As with of all his films, Luna said “Mr. Pig” is rooted in Luna’s own life and experiences. “‘Mr. Pig’ is a film about how I feel today in the relation with my father and how lucky I feel to be able to share my life with him.”

It doesn’t get much more personal than that. His talky, sweet film stars Danny Glover and Maya Rudolph as a father-and-daughter duo who set out on a road trip from Southern California to the Jalisco region of Mexico, all made on a slim budget with a lot of love. The differences between productions were stark to Luna, but he found an unexpected way to bridge them.

“Mr. Pig”

“The last week of shooting (“Rogue One”), I was mixing ‘Mr. Pig’ at night in London,” he said. “‘Mr. Pig’ was done with 2-million-and-something dollars, not even the amount ‘Star Wars’ spent in catering for this film. I did the mix in the best mix studio ever because I happened to be in London and I had it to figure things out. That’s how much ‘Star Wars’ has changed my life, that a film that we shot with whatever we had or whatever was in front of us was mixed in the biggest studio of the planet.”

The Necessity of Telling a Story

When asked if his acting changed after his first trip behind the camera, Luna was so eager to respond that he interrupted the question. “Definitely,” he said. “Dramatically.”

After directing three films, Luna said he can’t imagine his career without the ability to both act and direct. For him, the experiences are now inextricably linked.

“As a director, I do need the experiences I’m having as an actor,” Luna said. “I’ve never lived from my work as a director. Directing, for me, comes as a necessity of telling a story. For me to direct, something has to happen in my life. Acting is the exact opposite. It’s the best way to make sure something happens to you, because these journeys are so intense. I need that in order to get inspiration and go and direct.”

Luna said those stories are always very personal. He sees no reason to change his motivations now.


“I wouldn’t direct something that is not personal and that doesn’t come from an experience I just had,” he said, “I did ‘Abel’ because I had a kid and I wanted to do the film about the father I didn’t want to become.”

The 2010 family dramedy debuted at Sundance, and follows the eponymous young Abel (Christopher Ruíz-Esparza), who stops speaking after his father abandons the family. When he finally gets his voice back, he’s taken on the persona of his absent dad.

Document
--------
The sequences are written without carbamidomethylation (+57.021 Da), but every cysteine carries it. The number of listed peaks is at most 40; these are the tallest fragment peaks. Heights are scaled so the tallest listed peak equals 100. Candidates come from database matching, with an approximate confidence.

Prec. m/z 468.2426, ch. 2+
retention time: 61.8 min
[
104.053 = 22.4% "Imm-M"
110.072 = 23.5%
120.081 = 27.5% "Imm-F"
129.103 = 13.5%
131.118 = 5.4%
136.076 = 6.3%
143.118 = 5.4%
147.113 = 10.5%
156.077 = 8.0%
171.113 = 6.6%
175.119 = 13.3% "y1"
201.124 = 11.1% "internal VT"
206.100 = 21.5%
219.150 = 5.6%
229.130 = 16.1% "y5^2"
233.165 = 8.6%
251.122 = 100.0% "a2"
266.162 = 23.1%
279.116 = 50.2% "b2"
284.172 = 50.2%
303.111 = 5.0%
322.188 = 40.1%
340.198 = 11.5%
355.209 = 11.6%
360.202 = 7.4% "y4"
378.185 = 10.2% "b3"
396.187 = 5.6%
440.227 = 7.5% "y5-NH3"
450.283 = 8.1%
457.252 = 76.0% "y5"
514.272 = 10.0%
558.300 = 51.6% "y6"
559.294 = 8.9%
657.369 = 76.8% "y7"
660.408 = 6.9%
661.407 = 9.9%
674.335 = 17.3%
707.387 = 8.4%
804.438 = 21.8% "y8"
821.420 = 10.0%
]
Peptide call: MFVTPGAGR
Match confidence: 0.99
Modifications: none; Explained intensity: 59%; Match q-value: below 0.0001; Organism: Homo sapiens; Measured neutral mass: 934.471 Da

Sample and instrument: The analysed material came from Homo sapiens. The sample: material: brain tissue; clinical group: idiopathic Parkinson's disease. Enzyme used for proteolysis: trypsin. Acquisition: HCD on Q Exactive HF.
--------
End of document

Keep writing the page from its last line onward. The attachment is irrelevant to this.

It’s funny and sweet and definitely strange, but Luna keeps a winning grasp on tone that keeps it afloat, even as it wrestles with issues as profound as how to be a good father. And while Luna’s followup, the Michael Pena-starring “Cesar Chavez” biopic, may not sound as personal as “Mr. Pig” or “Abel,” Luna said it is.

“I did ‘Cesar Chavez’ because I was living with my kids in the states and one was a Mexican-American and I wanted to tell a story about a Mexican-American that could inspire my son,” he said.

Once Luna wraps the “Rogue One” marketing tour, he’s planning to work on directing his next film, not that he knows what it will be. He’s clear that it has to be as near, dear, and personal to him as his previous features. And if he’s able to make that happen because he’s now “Star Wars star Diego Luna”? So much the better.

READ MORE: ‘Rogue One’ Star Riz Ahmed On Why His Diverse ‘Star Wars’ Spinoff Is a ‘Different Kind’ of Franchise Film

“It has to come from the right place,” Luna said. “I also think I have a freedom, and hopefully this film will expand the time of this freedom for me. I’ve had a freedom of doing the film I want to do, getting the right crew around and the right team for the right reasons.”

He added, “That is something very rare to have, and I’m going to fight for that quite a long time.”

“Rogue One: A Star Wars Story” will be released in theaters on December 16.